Creationism, evolution: What's in a theory?

It’s a perennial. Every year school boards debate whether to teach creationism alongside the theory of evolution. They are both explanations for the origin of life, the argument goes, and we should be open-minded because students have a right to hear every point of view.

The debate has been going on since Darwin published “The Origin of Species� in 1859, when, all of a sudden, the world was older, less stable, and it was not necessary to invoke the hand of God to explain how the world came to be as it is.

A visitor from that time to our own would recognize the conflicts we have been having. In 2005, a federal judge ruled that intelligent design is a form of creationism and should not be taught in science classes (Kitzmiller v. Dover Area School District). That stopped most lawsuits, but the issue does not die and probably never will. It has retreated from the courts to state legislatures and textbook publishing companies.

One source of confusion is the word “theory,� which, to most people, does not connote proven, although some theories are beyond doubt. To scientists, there is another aspect of the word, as I was reminded recently in an old book by Emile Duclaux. Professor Duclaux was one of the first students of Louis Pasteur and later became head of the Pasteur Institute. He wrote that a theory does not need to be philosophical and seducing; it does not even need to be true in the absolute sense of the word; it suffices that it be fertile.

Fertile? He was referring to the germ theory of disease, not the theory of evolution. In 1862, when Duclaux was a student with Pasteur, most people thought bacteria formed spontaneously. Inanimate chemicals just got together to form a living thing that could then grow and divide and make more of itself.

It is hard to believe now, but in 1862 that was what every medical student learned. It was an old idea — Aristotle believed that eels formed from the silt of rivers.

Pasteur emphatically said there was no such thing as spontaneous generation. Bacteria come from pre-existing bacteria and they are ubiquitous. If you believe in spontaneous generation of bacteria, he said, you have no incentive to keep bacteria out of wounds, no need to wash your hands before delivering a baby, no need to clean your surgical instruments. Why bother if bacteria appear spontaneously and do not come from dirty hands or filthy bandages?

Pasteur insisted that if you understand the germ theory of disease and you sterilize hands and instruments, fewer patients die of infection. We still call this the germ theory of disease even though it is universally accepted. It made people ask questions — is cholera caused by bacteria? What about anthrax or diphtheria? All yes. None of the many believers in spontaneous generation ever wondered. Their theory was not fertile.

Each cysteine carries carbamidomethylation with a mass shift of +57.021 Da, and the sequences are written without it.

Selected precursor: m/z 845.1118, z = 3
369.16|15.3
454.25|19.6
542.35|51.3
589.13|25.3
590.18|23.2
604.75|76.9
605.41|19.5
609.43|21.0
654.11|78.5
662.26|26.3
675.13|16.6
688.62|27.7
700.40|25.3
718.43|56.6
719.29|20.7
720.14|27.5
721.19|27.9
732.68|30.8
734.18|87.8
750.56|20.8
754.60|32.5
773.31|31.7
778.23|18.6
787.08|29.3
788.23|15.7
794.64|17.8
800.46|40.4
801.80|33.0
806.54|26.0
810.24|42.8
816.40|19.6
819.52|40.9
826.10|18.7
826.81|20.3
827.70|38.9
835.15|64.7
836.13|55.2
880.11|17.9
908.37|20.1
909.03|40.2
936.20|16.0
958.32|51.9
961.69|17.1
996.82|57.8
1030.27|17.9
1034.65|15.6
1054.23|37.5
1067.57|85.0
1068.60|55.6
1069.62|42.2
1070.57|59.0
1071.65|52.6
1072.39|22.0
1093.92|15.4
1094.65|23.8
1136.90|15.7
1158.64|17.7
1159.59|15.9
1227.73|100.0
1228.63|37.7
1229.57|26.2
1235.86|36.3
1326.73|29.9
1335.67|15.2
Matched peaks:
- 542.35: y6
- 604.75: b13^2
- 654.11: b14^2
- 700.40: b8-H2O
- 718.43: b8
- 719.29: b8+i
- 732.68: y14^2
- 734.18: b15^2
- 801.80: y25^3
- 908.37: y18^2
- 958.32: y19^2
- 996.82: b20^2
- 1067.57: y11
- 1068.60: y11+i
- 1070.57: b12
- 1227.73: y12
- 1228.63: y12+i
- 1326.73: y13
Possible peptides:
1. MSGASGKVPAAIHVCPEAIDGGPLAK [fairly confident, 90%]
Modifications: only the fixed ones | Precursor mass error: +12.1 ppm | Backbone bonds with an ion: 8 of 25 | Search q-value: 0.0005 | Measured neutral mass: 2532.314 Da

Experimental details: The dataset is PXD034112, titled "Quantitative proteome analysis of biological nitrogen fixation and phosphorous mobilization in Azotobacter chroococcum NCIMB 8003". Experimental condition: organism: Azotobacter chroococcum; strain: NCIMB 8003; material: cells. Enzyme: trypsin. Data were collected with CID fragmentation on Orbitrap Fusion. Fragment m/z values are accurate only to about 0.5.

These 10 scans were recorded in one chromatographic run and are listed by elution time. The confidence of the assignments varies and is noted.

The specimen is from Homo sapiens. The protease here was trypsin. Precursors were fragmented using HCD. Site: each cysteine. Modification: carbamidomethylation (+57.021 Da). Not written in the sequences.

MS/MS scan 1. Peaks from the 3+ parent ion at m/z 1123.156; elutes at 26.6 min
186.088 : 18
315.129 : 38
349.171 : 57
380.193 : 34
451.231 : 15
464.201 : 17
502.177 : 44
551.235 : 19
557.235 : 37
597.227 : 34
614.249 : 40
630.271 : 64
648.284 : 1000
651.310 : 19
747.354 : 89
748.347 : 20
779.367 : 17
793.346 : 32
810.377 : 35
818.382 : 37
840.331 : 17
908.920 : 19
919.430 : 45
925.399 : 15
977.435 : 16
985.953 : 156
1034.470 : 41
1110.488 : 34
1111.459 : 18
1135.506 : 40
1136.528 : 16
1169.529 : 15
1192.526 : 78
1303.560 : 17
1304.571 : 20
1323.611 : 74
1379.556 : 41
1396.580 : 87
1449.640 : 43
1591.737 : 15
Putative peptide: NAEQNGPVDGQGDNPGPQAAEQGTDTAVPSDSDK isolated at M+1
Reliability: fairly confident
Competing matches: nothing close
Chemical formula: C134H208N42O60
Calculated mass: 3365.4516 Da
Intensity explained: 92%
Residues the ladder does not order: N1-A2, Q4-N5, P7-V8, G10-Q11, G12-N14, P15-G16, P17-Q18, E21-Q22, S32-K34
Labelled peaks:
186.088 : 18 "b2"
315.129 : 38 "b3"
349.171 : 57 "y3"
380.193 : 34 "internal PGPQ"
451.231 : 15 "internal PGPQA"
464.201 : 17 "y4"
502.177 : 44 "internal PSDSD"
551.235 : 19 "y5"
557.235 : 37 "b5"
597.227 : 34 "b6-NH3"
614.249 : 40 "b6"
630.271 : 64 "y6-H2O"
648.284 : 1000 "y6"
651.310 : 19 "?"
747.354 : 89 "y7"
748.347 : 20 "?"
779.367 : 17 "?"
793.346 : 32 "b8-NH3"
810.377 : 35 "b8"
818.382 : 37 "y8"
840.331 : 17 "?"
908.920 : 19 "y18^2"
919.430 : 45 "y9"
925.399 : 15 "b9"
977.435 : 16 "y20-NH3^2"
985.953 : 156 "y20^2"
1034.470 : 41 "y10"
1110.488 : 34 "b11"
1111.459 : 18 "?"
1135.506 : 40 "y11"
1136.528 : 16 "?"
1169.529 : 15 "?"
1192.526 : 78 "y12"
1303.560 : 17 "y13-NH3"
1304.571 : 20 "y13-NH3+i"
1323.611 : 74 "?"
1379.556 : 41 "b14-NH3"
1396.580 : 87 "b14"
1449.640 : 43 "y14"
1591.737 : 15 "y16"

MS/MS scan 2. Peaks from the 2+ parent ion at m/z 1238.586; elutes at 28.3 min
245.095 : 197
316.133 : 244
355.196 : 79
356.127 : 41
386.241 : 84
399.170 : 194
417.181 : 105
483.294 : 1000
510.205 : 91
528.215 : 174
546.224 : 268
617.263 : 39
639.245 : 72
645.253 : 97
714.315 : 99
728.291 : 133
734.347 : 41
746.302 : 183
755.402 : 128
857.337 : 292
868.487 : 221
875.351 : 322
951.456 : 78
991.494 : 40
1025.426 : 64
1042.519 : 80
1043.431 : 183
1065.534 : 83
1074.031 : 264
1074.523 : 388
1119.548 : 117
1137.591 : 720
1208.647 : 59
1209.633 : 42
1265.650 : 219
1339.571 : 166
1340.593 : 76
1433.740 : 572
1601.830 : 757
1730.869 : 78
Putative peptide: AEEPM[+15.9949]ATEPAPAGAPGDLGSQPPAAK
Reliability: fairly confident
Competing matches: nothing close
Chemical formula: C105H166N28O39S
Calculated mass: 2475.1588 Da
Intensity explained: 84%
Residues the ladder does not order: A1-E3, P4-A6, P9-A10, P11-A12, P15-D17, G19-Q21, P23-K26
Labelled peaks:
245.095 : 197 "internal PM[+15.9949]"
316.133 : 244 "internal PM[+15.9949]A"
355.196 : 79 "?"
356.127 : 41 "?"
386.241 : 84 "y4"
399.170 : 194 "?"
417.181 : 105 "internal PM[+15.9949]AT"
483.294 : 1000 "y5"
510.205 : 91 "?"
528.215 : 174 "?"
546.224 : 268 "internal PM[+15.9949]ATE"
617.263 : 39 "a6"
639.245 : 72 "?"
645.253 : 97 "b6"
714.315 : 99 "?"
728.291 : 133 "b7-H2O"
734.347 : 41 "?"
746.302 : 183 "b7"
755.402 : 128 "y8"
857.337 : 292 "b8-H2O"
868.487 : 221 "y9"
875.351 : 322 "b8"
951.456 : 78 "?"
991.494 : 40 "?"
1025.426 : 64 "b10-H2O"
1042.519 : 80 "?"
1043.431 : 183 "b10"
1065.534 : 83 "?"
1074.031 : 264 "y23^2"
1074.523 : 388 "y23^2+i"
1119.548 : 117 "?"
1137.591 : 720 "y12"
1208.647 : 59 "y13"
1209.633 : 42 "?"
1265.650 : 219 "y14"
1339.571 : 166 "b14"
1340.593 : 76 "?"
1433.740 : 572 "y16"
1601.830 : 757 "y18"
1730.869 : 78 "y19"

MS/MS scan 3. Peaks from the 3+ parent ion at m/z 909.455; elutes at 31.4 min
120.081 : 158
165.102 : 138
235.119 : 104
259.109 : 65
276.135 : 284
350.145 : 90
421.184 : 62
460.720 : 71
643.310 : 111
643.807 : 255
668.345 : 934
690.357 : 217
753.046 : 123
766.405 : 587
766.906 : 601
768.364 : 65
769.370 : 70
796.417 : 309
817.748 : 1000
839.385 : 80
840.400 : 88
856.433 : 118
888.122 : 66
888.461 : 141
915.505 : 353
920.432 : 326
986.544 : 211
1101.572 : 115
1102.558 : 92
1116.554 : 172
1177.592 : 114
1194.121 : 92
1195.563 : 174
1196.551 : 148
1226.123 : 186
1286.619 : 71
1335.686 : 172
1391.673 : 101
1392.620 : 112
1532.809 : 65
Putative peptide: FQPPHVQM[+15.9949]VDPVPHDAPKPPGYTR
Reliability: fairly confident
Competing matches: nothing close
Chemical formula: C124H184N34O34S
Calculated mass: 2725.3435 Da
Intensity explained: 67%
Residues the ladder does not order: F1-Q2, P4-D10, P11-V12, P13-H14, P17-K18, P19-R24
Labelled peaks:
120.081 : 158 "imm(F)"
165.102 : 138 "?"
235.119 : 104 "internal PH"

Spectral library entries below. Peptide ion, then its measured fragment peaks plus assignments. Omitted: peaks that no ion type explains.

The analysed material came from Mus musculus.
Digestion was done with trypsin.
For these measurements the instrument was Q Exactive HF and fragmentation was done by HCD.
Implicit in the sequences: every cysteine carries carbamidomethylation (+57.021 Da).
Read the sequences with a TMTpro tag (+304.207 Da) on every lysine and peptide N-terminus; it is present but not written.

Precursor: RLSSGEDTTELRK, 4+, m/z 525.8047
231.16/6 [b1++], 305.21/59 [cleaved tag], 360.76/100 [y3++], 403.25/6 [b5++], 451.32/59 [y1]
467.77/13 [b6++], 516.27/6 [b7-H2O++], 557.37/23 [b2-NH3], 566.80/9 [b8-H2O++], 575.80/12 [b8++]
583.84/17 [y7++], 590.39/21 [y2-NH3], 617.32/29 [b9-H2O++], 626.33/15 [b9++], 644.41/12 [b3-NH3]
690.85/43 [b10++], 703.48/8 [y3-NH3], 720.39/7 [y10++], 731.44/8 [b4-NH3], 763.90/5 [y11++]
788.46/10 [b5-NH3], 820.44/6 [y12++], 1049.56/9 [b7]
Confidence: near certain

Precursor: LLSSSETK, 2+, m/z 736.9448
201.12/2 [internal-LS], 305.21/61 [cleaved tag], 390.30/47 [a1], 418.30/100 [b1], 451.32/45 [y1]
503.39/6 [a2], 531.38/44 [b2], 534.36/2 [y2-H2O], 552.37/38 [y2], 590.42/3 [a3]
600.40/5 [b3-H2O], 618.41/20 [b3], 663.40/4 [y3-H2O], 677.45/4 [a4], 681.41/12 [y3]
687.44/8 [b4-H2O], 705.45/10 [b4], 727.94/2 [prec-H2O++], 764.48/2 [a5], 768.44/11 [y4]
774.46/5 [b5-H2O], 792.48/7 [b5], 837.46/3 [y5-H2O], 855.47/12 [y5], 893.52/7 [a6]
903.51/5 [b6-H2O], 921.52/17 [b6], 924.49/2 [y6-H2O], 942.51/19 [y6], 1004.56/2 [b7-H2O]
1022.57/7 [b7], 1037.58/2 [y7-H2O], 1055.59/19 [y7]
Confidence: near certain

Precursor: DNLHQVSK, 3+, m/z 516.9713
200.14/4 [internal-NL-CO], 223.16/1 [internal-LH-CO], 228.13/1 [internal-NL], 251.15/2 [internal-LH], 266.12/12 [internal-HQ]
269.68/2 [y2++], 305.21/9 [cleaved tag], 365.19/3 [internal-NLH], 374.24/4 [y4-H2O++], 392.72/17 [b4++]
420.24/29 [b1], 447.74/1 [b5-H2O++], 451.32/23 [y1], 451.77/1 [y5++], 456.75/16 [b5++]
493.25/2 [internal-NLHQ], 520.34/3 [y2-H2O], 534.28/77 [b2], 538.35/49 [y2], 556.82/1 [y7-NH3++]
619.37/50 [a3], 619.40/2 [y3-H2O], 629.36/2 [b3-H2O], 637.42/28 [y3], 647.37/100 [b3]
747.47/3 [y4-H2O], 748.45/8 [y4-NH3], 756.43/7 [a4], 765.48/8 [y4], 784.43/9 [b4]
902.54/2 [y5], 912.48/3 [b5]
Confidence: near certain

What of the theory of evolution, which predicts the selection of useful variants over billions of years to explain the diversity of life in a changing world, and biblical creationism, which supposes a stable world created relatively recently? Which theory is most fertile?

Which would be most useful in thinking about an outbreak of drug-resistant bacteria? Or in understanding the appearance of new flu or HIV viruses? How is it that a gene that affects the eye of a fruit fly also affects the human eye?

The theory of evolution runs like background music in the mind of every working biologist because, as a famous scientist once said, “Nothing in biology makes sense except in the light of evolution.� A creationist approach to biology may be comforting — it connotes a stable, non-materialistic world — but for scientific progress, it induces no questions and it isn’t fertile. It is a distinction that students should learn.

So at the risk of hate mail from the ACLU (they wouldn’t, would they?), let me propose a change of tack for biology teachers and school boards. Teach intelligent design next to evolution, but mind Prof. Duclaux’s word: fertile. Ask which theory prompts questions, ideas and experiments.

I admit this could be tricky. One thing to avoid is an antagonistic approach. There is no virtue in bullying a teenager. It might help to remind students that there are believing scientists, in all traditions, who accept evolution and use it every day. Francis Collins, the director of our National Institutes of Health, has written on the subject and his book may convince religious students to try science. God knows we need them.

Richard Kessin is professor of pathology and cell biology at Columbia University. He and his wife, Galene, live in Norfolk.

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